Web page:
February 7, 2023

At Mexic-Arte Museum, 500 years of resistance, reaffirmation and resilience

The multi-generational swirl of creative expression on view in "MX 21" makes for a lively, surprising, and immensely engaging exhibition


El Paso artist Angel Cabrales imagines a universe in which the Western Hemisphere averted colonization and indigenous people thrived. Cabrales envisions Mayathmaticians developing astronomical theorems while Olmchemists create new polymers and alloys and Zapotecknical engineers conceive of futuristic architecture.

The American Revolution fails, and a pan-Americas United Nations of Anahuac (UNA) forms in 1802, becoming a world super power. The UNA develops solar power in 1950 and makes renewable energy a priority. And in 1969, while in our universe astronaut Neil Armstrong takes a first moon walk, in Cabarles’ parallel world, an Aztechnonaut named Cuauhtémoc VIII makes one giant leap for indigenous mankind.

Detail of Angel Cabrales “Axihuical (El Paralelo),” which shows two timelines of a multiverse curving in parallel. Photo courtesy Mexic-Arte Museum

At Mexic-Arte Museum, Cabrales renders his multiverse as two timelines curving in parallel across 16 feet of laser-cut ceramic tiles that give the piece the look of a pre-Columbian codex.The world that creates the UNA is not a vision of what could have been, but, as Cabrales notes in his artist statement what is “currently happening in another universe.”

In a way, this multiverse characterizes “MX 21: Resistance, Reaffirmation & Resilience” the lively, surprising, and immensely engaging exhibition organized by Mexic-Arte Museum.

The show was conceived to dovetail with Mexico’s observation throughout 2021 of key historical events: The 1521 invasion by Spain and, three hundred years later, Mexico’s independence from Spain in 1821.

Mexic-Arte packs a lot into the show, brilliantly mixing art and artifacts like early 20th-century prints from its permanent collection and 19th-century ceremonial masks with of-the-moment contemporary projects like an augmented reality installation by Mexico City-based cartoonist Nava that uses the graphic cultural legacy of the Aztecs. (You download the app via QR code to activate it).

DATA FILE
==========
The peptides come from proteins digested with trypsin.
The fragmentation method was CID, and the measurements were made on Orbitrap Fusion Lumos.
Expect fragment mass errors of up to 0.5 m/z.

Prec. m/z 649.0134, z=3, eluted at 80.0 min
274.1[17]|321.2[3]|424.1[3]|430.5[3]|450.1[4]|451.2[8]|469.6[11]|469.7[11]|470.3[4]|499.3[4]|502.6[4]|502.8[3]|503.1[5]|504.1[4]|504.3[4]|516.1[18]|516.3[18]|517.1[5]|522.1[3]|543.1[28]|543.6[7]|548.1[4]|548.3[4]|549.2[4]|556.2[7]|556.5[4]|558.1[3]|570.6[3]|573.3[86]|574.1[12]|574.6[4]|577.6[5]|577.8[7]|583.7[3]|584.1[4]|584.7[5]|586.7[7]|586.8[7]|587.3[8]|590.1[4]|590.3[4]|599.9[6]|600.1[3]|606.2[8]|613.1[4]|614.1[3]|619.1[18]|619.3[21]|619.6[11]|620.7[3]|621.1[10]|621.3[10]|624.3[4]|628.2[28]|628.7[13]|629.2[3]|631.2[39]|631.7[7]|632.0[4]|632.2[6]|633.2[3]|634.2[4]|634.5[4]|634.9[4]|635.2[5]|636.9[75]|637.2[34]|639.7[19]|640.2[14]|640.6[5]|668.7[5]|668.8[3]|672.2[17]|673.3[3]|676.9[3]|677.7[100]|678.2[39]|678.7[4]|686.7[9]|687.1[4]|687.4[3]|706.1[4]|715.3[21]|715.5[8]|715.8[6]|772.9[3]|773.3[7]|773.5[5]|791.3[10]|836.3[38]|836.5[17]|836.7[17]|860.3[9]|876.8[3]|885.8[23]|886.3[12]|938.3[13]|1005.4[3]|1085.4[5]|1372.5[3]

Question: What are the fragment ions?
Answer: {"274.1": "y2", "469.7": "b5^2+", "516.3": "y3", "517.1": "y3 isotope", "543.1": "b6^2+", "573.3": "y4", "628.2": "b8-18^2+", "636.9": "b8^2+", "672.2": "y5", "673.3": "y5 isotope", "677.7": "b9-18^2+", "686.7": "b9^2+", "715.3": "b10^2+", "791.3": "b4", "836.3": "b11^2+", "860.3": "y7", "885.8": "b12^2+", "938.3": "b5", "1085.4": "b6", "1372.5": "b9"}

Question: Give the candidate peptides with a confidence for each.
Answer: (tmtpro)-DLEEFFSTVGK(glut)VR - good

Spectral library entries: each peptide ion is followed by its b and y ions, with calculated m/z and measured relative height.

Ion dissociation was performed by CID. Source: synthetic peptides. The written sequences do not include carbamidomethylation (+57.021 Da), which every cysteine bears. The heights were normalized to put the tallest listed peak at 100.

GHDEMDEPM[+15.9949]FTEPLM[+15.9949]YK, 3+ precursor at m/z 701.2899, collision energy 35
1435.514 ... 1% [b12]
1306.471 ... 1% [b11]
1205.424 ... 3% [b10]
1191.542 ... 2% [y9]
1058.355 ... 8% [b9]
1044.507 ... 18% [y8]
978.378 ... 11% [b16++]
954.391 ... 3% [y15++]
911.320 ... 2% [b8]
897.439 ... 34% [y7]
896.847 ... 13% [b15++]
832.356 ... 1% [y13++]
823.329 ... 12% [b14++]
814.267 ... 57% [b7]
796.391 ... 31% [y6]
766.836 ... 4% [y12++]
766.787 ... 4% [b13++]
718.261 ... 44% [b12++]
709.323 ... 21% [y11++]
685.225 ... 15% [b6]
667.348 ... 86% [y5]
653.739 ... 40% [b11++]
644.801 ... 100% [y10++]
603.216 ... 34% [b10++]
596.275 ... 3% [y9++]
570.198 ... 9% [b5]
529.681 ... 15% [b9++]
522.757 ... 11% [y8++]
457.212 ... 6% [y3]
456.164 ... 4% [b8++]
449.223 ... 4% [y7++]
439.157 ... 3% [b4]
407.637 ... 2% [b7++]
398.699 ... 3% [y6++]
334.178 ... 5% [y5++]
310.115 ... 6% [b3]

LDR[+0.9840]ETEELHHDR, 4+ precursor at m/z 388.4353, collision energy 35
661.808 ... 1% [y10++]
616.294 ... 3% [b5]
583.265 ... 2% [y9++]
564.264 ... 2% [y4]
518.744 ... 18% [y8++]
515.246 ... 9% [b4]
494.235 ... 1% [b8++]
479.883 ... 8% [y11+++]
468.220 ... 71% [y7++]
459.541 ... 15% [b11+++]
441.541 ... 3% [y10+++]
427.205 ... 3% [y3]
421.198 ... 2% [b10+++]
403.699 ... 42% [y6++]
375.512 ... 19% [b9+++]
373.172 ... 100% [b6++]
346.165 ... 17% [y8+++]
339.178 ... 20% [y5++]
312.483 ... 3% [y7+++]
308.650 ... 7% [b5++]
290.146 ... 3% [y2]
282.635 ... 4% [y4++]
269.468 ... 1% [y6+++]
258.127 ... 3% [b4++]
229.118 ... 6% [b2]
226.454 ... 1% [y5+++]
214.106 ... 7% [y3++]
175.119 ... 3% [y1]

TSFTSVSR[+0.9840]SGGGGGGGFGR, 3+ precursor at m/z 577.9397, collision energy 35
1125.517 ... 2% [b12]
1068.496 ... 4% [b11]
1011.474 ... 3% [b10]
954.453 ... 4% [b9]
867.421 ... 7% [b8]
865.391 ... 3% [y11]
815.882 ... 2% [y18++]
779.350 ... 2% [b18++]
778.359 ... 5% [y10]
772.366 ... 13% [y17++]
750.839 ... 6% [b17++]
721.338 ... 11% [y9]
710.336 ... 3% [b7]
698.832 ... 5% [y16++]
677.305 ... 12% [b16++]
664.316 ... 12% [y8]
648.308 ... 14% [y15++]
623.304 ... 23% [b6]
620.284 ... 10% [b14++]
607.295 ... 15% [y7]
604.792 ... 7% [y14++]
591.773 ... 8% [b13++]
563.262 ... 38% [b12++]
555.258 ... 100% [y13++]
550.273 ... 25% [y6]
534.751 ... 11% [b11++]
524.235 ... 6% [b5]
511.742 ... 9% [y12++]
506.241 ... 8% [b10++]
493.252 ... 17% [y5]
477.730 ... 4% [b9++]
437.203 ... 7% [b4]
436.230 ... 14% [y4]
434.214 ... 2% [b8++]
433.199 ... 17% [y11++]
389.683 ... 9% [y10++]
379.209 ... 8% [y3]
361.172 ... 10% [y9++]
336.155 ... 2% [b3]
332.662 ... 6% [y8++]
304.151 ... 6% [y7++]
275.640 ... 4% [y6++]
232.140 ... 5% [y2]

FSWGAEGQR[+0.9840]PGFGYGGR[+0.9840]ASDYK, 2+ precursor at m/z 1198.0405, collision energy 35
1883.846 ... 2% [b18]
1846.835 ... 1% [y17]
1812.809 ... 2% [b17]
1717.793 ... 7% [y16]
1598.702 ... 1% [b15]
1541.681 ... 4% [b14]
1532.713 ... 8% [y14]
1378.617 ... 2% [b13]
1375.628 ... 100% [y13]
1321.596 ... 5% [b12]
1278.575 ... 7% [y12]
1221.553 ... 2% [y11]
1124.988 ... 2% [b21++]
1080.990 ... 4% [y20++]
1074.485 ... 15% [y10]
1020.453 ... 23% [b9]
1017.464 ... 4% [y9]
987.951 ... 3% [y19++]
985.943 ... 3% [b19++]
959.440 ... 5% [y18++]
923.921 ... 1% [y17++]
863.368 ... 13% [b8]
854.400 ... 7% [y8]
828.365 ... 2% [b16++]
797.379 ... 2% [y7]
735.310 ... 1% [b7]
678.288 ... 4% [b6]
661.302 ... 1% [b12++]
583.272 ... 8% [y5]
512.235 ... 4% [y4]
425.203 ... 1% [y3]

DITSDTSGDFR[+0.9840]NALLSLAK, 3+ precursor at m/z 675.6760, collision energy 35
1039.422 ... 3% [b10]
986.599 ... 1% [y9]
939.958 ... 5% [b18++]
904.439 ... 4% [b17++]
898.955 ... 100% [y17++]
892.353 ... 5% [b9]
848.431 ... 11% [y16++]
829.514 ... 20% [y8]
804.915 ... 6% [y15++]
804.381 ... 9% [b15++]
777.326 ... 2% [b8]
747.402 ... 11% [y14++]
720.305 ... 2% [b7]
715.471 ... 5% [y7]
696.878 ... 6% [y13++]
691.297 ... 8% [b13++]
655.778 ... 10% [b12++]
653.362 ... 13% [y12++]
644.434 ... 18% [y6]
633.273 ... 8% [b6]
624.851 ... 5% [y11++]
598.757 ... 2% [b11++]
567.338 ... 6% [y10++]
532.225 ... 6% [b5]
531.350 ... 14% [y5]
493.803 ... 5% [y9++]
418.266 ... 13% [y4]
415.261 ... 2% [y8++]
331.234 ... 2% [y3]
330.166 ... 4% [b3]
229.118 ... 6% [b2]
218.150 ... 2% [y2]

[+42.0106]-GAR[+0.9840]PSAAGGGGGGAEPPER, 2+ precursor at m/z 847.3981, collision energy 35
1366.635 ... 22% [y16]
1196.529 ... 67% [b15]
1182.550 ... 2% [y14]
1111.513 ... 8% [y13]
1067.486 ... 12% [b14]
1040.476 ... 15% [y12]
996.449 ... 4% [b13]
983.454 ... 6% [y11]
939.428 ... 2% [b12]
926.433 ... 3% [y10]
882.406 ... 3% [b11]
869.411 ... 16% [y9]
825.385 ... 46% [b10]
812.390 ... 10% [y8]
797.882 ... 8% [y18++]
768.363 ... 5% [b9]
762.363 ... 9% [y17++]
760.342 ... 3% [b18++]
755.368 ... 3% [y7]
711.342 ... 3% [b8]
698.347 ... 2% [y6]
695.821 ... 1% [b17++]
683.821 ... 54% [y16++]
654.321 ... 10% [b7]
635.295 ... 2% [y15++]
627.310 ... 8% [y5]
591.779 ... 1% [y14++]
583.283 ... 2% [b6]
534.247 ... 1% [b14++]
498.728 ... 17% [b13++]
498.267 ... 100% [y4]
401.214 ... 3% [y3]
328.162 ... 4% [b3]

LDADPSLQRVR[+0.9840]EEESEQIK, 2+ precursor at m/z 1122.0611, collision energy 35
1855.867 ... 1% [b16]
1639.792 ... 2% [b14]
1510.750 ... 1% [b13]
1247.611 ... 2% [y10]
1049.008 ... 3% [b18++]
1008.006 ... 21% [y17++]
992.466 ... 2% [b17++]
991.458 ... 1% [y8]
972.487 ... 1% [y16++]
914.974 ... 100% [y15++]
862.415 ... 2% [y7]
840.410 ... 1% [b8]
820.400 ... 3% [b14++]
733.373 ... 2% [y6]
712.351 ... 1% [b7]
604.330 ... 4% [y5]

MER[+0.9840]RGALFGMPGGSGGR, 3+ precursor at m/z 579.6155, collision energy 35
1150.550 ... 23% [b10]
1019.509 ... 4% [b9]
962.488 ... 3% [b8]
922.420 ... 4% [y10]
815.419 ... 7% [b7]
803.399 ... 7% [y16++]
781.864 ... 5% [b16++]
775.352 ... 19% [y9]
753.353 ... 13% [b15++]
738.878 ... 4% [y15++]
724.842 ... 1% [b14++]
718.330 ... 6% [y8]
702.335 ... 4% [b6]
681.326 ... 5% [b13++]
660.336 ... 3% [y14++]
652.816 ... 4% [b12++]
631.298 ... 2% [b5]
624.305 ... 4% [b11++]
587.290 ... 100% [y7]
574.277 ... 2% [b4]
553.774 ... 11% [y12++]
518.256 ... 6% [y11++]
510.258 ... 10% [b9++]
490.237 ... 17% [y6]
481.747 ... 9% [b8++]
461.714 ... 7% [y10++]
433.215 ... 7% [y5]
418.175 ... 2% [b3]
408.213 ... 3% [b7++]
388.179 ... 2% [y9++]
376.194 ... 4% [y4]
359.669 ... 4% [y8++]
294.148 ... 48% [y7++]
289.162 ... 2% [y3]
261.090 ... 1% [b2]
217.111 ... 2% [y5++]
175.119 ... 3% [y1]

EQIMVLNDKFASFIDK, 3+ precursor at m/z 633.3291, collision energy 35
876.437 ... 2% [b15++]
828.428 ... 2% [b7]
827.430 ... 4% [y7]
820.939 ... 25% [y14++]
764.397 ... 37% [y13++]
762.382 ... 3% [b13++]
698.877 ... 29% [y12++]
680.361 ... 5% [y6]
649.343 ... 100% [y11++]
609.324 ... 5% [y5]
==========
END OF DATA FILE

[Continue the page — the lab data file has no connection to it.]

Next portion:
The cartoon “Mictlantecuhtli” by Mexico City animator Nava activates when viewed through a specialized augmented reality app.

Work by artists rooted in the Chicano Movement — Delilah Montoya, Santa Barraza and Mexic-Are co-founder and executive director Sylvia Orozco — share the galleries with the emerging artist known as Kill Joy who explores a shared history of Spanish conquest embedded in her Mexican-Filipino heritage. And Bronx-based Yelena Rodriguez’ video portrait re-imagines of secret ceremony, enslaved Africans gathered and organized the first significant slave insurrection of the Haitian Revolution. 

An exhibition that tackles 500 years (and more) of complicated history could come off as ponderously didactic. Yes, there’s much you can learn from “MX 21: Resistance, Reaffirmation & Resilience” and the informational labels do get long, very long at times. Yet there’s a dynamic conversation that’s going on in the multi-generational swirl of creative expression on view.

Artists document, appropriate and retell stories and in the process they recover and reconstruct history. And all of those actions happen in “MX 21,” and a very necessary conversation continues.

Santa Barraza
Kingsville-based artist Santa Barraza frequently paints a contemporary take on Nepantla, a mythic “Land Between.” The term was first used by Nahuatl-speaking people of Mexico in the 16th century to describe their situation vis-à-vis the Spanish colonizers. Compositionally, Barraza’s paintings often use elements of a retablo or a Mesoamerican codex. Installation view at Mexic-Arte Museum, courtesy Mexic-Arte.
Andy Villareal
San Antonio artist Andy Villareal fuse past and present in large scale painted cut-outs of that interpret Mesoamerican symbology. Installation view at Mexic-Arte Museum. Photo: Sightlines.


Sylvia Orozco
Mexic-Arte Museum co-founder and executive director Sylvia Orozco made this painting in 1994: “Codex of the Pandemic/Codice de la Pandemia,” 1994. Oil on canvas, 64” x 43.” Diseases brought by European colonizers devastated the people of the Americas. When Cortés and his army began their campaign against the Aztecs in 1519, over 30 million people were living in Mexico. A century later, after a series of smallpox epidemics had decimated the indigenous population, it is estimated that as many as 90% of the population died.
Michael Menchaca
Considering Mexc-Arte Museum’s location just blocks from the Texas State Capitol, Michael Menchaca created an installation that responds to conservative actions by Texas legislature in 2021 aimed at reversing the social progress made during previous Civil Rights movements. His animated digital drawings speaks to the exhibition’s themes of Xicanx resistance. Photo courtesy Mexic-Arte..

“MX 21: Resistance, Reaffirmation & Resilience” continues through Feb. 27, 2022 at Mexic-Arte, 419 Congress Ave.

Jeanne Claire van Ryzin
Jeanne Claire van Ryzin
An award-winning arts journalist, Jeanne Claire van Ryzin is the founder and editor-in-chief of Sightlines.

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